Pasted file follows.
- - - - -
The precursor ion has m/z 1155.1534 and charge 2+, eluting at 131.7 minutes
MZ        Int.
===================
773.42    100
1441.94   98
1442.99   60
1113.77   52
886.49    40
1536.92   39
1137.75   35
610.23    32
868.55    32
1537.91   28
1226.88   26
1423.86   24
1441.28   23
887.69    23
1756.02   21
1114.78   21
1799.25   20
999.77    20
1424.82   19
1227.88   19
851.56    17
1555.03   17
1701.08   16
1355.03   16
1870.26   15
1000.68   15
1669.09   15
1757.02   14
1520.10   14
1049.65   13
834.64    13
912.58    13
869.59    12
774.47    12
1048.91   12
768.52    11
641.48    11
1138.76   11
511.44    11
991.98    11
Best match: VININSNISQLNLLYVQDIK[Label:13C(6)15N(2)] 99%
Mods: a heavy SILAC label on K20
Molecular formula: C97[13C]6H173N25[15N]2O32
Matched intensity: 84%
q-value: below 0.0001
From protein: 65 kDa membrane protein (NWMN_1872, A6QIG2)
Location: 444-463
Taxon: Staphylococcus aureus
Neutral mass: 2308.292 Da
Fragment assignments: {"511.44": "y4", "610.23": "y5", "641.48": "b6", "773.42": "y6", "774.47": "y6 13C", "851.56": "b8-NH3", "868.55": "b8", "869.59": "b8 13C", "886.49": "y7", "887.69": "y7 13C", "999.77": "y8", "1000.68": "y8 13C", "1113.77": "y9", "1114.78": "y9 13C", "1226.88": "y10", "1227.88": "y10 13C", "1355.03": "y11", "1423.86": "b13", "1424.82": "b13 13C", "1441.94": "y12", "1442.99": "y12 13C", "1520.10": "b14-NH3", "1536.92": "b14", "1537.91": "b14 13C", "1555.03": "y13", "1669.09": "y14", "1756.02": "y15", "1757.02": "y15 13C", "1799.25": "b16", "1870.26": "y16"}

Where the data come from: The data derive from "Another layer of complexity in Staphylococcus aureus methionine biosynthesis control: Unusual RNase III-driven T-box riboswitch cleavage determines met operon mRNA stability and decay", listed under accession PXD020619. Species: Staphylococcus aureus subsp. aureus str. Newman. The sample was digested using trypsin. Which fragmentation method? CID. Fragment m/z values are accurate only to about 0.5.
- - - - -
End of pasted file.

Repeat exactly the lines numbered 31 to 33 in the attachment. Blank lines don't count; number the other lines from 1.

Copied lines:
1757.02   14
1520.10   14
1049.65   13